Submitted by AnnaKh on July 30, 2000 - 6:15pm
When I first got my MLS and sent out tons of resumes, I only got a few interviews. I once was told I came across as shy, that I was not assertive, and I needed to be more agressive.So here is what I said at interviews...Perhaps all of the librarians out there could give me some interview pointers. The D is for the library director\'s questions...Director:
Why do you want to work here?I heard you have a nice book collection.D: Who is Harry Potter?The library\'s gardener.
Submitted by AnnaKh on July 29, 2000 - 9:17pm
For all of you inspiring writers out there, here are some books that could get us on Oprah\'s recommended book list. Who moved the card catalog and gave me a PC?-an amazing look at changeThe case of the missing book cards-An unsolved mystery
Submitted by Blake on July 29, 2000 - 5:23pm
Following several inquiries from the for-profit sector, Lane Medical
Library has decided to make it\'s XMLMARC software available without charge
for commercial use. Availability will be governed by the the Free Software
Foundation\'s GNU General Public License, version 2 (June 1991) or later at
the user\'s option. The new agreement governing all new licensees is
effective today, July 28, 2000, and is posted on our web site:
Submitted by Blake on July 29, 2000 - 5:18pm
Law.com has A Story from the ALA Meeting on Law Librarian Salaries. As you may have guessed, it is not a glowing report on the state of librarian pay. It\'s not just the pay in law offices, but many firms simply don\'t think the libraries are important.
\"\"We need to get away from the attitude that we are lucky to make what we make,\" says Elizabeth Kenney, the law librarian at the Boston office of Philadelphia-based Dechert
Submitted by Blake on July 28, 2000 - 5:35pm
The NY Times has a neat Review of 2 interesting web sites, The Jew\'s Daughter and aspergillum gently. These are 2 new sites that really do some neat stuff using plugins and HTML. They provide a new way of reading and following the text you read. It\'s quite interesting and worth checking out. This might be a new direction for online reading, it\'s fun and easy to follow.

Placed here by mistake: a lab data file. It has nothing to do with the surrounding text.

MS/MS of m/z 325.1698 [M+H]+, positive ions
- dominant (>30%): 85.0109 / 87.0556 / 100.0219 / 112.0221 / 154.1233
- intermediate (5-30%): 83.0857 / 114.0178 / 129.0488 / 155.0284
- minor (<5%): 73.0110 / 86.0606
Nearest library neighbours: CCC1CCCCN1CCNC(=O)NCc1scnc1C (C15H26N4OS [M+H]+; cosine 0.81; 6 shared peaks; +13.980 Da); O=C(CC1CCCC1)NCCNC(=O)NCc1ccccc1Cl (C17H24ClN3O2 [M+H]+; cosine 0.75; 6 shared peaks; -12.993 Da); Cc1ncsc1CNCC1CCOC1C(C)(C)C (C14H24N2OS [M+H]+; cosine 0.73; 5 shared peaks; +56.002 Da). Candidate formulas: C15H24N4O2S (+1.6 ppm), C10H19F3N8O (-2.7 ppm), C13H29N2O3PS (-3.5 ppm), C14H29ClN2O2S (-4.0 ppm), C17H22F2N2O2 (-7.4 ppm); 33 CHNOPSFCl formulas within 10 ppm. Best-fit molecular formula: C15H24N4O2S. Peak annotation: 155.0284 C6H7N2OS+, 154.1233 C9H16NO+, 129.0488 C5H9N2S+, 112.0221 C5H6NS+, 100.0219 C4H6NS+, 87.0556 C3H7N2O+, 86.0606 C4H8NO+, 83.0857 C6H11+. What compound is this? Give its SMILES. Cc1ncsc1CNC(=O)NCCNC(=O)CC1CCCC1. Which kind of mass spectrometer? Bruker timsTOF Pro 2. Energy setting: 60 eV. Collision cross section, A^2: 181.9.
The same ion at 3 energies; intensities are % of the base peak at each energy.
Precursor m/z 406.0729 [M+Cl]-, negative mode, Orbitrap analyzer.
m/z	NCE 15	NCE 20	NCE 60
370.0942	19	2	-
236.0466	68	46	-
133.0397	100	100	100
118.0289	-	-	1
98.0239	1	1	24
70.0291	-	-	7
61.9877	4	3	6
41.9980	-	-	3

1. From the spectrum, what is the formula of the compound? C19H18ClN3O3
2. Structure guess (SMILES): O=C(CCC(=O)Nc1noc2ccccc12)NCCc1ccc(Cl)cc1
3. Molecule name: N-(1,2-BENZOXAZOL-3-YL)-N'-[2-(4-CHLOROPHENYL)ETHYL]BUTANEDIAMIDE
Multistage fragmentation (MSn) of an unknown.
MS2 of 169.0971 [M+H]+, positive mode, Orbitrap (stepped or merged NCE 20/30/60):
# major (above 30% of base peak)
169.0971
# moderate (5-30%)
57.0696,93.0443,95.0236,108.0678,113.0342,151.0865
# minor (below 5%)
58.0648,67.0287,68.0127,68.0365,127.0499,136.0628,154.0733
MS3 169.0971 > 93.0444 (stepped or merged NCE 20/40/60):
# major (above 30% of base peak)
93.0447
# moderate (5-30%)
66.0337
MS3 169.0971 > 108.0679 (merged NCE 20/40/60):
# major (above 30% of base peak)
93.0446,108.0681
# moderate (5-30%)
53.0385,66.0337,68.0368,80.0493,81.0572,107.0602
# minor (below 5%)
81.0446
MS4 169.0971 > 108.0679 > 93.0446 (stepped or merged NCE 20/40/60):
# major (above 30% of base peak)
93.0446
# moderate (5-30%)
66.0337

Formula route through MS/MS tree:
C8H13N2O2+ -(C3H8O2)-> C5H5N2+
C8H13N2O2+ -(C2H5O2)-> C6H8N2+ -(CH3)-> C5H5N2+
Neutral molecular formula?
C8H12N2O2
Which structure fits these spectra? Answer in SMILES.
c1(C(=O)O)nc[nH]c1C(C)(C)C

Submitted by AnnaKh on July 28, 2000 - 3:33pm
Submitted by AnnaKh on July 28, 2000 - 3:17pm
Daniel Tsang, winner of the 2000 Eubanks Award, interviewed Sanford Berman on his KUCI (San Diego) radio show recently. He calls Mr. Berman \"librarian extraordinaire, and advocate of democratizing and making libraries more socially responsible.\" \"Hear about \'bibliocide\' and \'internal censorship\'. Are libraries turning into corporate entities with no soul?\"
Read the press release for the show and listen to it in Real Audio format.
Submitted by Blake on July 28, 2000 - 1:44pm
Slashdot has a nice round up, that talks about all the alternatives and ideas. After reading the the Preliminary Injunction Brief (pdf file) it looks like Napster is in big trouble. Technically Napster was not shutdown, they are just not allowed to do anything that is even close to illegal (no major label music, no links to the music, etc...). Which is basically like saying, no one who will ever speed or run a stop sign is allowed to drive. It doesn\'t outlaw cars, but no one is driving.
On a realated note, check out DOCSTER a form of instant document delivery, that builds in copyright and organization for libraries.Read on for more stories from around the web.
Submitted by Steven on July 28, 2000 - 1:07pm
A school librarian has 37 overdue books from a local library totaling over $500 dollars. She should know better!! Read the article from the State\"What is bad is she is a librarian,\" library system executive director Dan MacNeill said as he explained the situation to the board.\"
Submitted by Steven on July 28, 2000 - 11:19am
The library accused of hiring militia type security to protect library workers has reported that the allegations are untrue. The follow-up article is from the Canton Reporter\"We are totally unarmed,” said Ed Bean, a spokesman for Troy, Mich.-based Huffmaster Companies. “We don’t even carry nightsticks. In the public sector, you don’t want any offensive weapons whatsoever.”
Submitted by Blake on July 28, 2000 - 10:05am
A follow up on This Story on the site Contentville from Tuesday. Wired is now Reporting Contentville has now agreed all independent articles are to be processed through the Publications Rights Clearing House, that should keep your dissertation safe, or atleast make you a couple bucks.
\"It doesn\'t surprise me that writers are upset,\" magazine publisher Steven Brill said in a phone interview. \"If my articles were up there and I didn\'t know it, I\'d be really pissed off, too.\"